This short explanation of Just Intonation was originally written for the Just Intonation Network website, and also appeared, in slightly modified forms, in various JIN promotional materials. For a longer version, see the Introduction to the Just Intonation Primer.
JUST INTONATION is any system of tuning in which all of the intervals can be represented by ratios of whole numbers, with a strongly-implied preference for the smallest numbers compatible with a given musical purpose. Unfortunately this definition, while accurate, doesn't convey much to those who aren't already familiar with the art and science of tuning. The aesthetic experience of just intervals and chords, however, is unmistakable.
The simple-ratio intervals upon which Just Intonation is based are the fundamental constituents of melody and harmony. They are what the human auditory system recognizes as consonance, if it ever has the opportunity to hear them in a musical context. The significance of whole-number ratios has been recognized by musicians around the world for at least five thousand years.
Just Intonation is not a particular scale, nor is it tied to any particular musical style. It is, rather, a set of principles which can be used to create a virtually infinite variety of intervals, scales, and chords which are applicable to any style of tonal music (or even, if you wish, to atonal styles). Just Intonation is not, however, simply a tool for improving the consonance of existing musics; ultimately, it is a method for understanding and navigating through the boundless reaches of the pitch continuum—a method that transcends the musical practices of any particular culture.
Just Intonation has depth and breadth. Its fundamental principles are relatively simple but its ramifications are vast. At present, Just Intonation remains largely unexplored. A few pioneering composers and theorists have sketched in some of its most striking features, but the map still contains many blank spaces where the adventuresome composer many venture in hopes of discovering new musical treasures.
In light of its numerous virtues, why isn't Just Intonation currently in general use? Like so many of our peculiar customs, it is largely an accident of history. During the sixteenth, seventeenth, and eighteenth centuries, when Western harmonic music and keyboard instruments were coevolving, instrument technologies were inadequate to the task of developing affordable, playable instruments that could accommodate the intricacies of Just Intonation. As a result, various compromises or temperaments were attempted. Twelve-tone equal temperament was ultimately adopted because it provided the greatest facility for transposition and modulation with the smallest number of tones, and because it made all of the intervals of a given type equally out of tune, thus avoiding the contrast between in-tune and out-of-tune intervals that characterized some earlier temperaments.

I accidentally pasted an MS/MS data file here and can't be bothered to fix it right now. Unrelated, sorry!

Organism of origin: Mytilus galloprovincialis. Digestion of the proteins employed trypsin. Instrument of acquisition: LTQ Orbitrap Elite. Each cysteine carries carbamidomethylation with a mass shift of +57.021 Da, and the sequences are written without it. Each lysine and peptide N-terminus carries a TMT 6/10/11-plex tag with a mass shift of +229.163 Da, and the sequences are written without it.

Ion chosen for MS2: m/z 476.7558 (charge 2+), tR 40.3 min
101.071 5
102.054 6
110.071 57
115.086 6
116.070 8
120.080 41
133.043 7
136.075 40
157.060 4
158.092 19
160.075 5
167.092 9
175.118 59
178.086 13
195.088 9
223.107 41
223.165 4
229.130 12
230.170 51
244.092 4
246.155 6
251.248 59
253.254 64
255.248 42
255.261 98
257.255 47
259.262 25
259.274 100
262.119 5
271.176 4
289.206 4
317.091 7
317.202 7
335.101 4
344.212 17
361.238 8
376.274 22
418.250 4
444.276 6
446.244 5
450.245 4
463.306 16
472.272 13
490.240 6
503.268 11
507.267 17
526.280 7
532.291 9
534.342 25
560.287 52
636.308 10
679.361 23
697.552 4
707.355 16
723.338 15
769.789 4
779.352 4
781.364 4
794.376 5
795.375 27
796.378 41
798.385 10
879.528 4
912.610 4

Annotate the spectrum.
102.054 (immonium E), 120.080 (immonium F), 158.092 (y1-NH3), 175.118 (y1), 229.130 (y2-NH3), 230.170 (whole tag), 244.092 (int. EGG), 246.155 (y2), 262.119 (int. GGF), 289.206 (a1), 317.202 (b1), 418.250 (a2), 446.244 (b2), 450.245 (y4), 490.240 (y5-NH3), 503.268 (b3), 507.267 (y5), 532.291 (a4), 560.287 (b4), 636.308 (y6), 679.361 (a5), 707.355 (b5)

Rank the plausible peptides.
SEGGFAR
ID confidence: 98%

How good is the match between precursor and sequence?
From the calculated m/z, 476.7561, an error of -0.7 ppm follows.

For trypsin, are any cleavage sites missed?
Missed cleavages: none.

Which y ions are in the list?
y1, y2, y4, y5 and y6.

Equal temperament was not adopted because it sounded better (it didn't then, and it still doesn't, despite 150 years of cultural conditioning) or because composers and theorists were unaware of Just Intonation. The adoption of twelve-tone equal temperament was strictly a matter of expediency. Equal temperament allowed eighteenth- and nineteenth-century composers to explore increasingly complex harmonies and abstruse modulations, but this benefit was short-lived. By the beginning of the twentieth century, all of the meaningful harmonic combinations in the equally tempered scale had been thoroughly explored and exploited, and many composers believed that consonance, tonality, and even pitch had been exhausted as organizing principles. What was really exhausted was merely the limited resources of the tempered scale. By substituting twelve equally spaced tones for a universe of subtle intervallic relationships, the composers and theorists of the eighteenth and nineteenth centuries effectively painted Western music into a corner from which it has not yet succeeded in extricating itself.
Fortunately, a few visionary composers, most notably Harry Partch and Lou Harrison, rediscovered the source of truly viable new musical resources. These farsighted musicians recognized that in the acoustically pure intervals of Just Intonation, and in the diverse traditions of World music were to be found sufficient material to fruitfully occupy generations of composers. Unfortunately, until recently composing and performing sophisticated music in Just Intonation presented such difficulties that only the most dedicated enthusiasts were likely to invest the required time and effort. However, due to the recent appearance of affordable electronic instruments with programmable tuning capabilities, it is now possible for almost any musician to explore Just Intonation without first making a major commitment. The technical barriers having been largely removed, the only thing lacking for a widespread growth in the use of Just Intonation is an increased awareness of intonational principles and their musical applications on the part of our more advenuresome musicians.